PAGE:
UK says Russian air force ‘underperforming’ in Ukraine due to ‘risk aversion’ strategy

Russian Air Force ‘underperforming’ so far Putin’s invasion The U.K. Ministry of Defence said this week that Ukraine could even help ground troops into the field as the war moves east four months after the start of the war.

“Its failure to consistently provide air power is probably one of the most important factors in Russia’s very limited campaign success,” Britain said.

“It does not gain full air superiority and operates in a risk-averse manner that rarely penetrates behind Ukraine’s defenses.”

Ukrainian President Volodymyr Zelensky The U.S. and NATO allies often pushed for a no-fly zone at the start of the invasion, but have since dropped those calls.

US and NATO allies have sent billions of dollars military aid to Ukraine in the past four months. The latest $700 million weapons package includes more than 1,400 Stinger air defense systems, as well as mobile artillery rocket systems, anti-armor weapons, helicopters, tactical vehicles and other weapons.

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In addition to Western support, the UK blamed the Russian Air Force’s poor performance on “writing onerous” air combat training “designed to impress senior officials rather than foster dynamic initiative among aircrews”.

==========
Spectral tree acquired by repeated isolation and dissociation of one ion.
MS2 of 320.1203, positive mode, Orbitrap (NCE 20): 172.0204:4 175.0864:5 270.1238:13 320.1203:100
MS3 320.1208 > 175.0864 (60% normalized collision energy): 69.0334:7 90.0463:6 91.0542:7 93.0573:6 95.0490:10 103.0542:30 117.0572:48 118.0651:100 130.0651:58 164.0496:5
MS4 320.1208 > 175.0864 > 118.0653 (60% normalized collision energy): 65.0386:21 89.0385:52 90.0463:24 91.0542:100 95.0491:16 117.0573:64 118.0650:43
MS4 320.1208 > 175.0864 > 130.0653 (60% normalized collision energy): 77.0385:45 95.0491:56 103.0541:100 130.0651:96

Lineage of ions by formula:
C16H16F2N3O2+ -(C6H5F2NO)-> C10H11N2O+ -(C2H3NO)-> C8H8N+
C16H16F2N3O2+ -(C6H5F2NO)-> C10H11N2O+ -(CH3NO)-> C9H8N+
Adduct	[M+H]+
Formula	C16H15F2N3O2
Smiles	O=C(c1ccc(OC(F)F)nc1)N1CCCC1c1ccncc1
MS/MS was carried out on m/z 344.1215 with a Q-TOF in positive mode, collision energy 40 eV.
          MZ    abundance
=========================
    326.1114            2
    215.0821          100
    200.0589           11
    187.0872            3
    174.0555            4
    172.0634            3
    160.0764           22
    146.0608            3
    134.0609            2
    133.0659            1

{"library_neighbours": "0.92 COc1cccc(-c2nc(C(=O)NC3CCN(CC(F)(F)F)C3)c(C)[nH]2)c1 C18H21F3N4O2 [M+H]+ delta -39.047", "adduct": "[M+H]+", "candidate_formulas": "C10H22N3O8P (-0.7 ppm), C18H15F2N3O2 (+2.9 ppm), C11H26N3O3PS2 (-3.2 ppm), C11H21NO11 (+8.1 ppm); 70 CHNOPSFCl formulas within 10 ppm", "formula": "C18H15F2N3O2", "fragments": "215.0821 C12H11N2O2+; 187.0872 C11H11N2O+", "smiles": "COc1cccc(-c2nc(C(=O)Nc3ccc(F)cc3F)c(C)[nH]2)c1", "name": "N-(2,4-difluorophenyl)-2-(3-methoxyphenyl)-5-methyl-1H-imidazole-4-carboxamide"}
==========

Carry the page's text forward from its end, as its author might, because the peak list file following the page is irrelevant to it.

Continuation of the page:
“While Russia has an impressive array of relatively modern and capable fighters, the Air Force has almost certainly failed to develop the institutional culture and skill set its personnel need to meet the russian wishes A more western approach to modern air warfare,” the MoD said.

British Prime Minister Boris Johnson visited Kyiv Last week, for the second time since the war broke out, pledged to support Ukrainian forces against Russia.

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“All the evidence points to Putin’s army itself under enormous pressure and suffering heavy casualties,” Johnson said in Kyiv. “Their spending on ammunition, shells and other weapons is enormous.”

“After 114 days of our attack on Ukraine, they still haven’t achieved the goals they set in the first week.”

5 月 17 日,一名乌克兰军人在哈尔科夫地区的公路上观察自行榴弹炮。<span class="版权">Sergey Bobok/AFP via Getty Images</span>” data-src=”–/YXBwaWQ9aGlnaGxhbmRlcjt3PTcwNTtoPTM5Nw–/ /olXHV9XCX9RLCd2sxEGU8w–~B/aD03MjA7dz0xMjgwO2FwcGlkPXl0YWNoeW9u/”/><noscript><img alt=Sergey Bobok/AFP via Getty Images” src=”–/YXBwaWQ9aGlnaGxhbmRlcjt3PTcwNTtoPTM5Nw–/ –~B/aD03MjA7dz0xMjgwO2FwcGlkPXl0YWNoeW9u/” class=”caas-img”/>

A Ukrainian soldier observes a self-propelled howitzer on a road in the Kharkiv region on May 17. Sergey Bobok/AFP via Getty Images

British Army Chief of Staff General Patrick Sanders also reiterated Britain’s support for Ukraine in a message to his troops this month.

“Russia’s invasion of Ukraine underscores our core purpose – protect britain And ready to win wars on land – and reinforce the requirement to deter Russian aggression with the threat of force,” he said in an inside message reviewed by the BBC.

“Our generation must prepare the army to fight in Europe again”.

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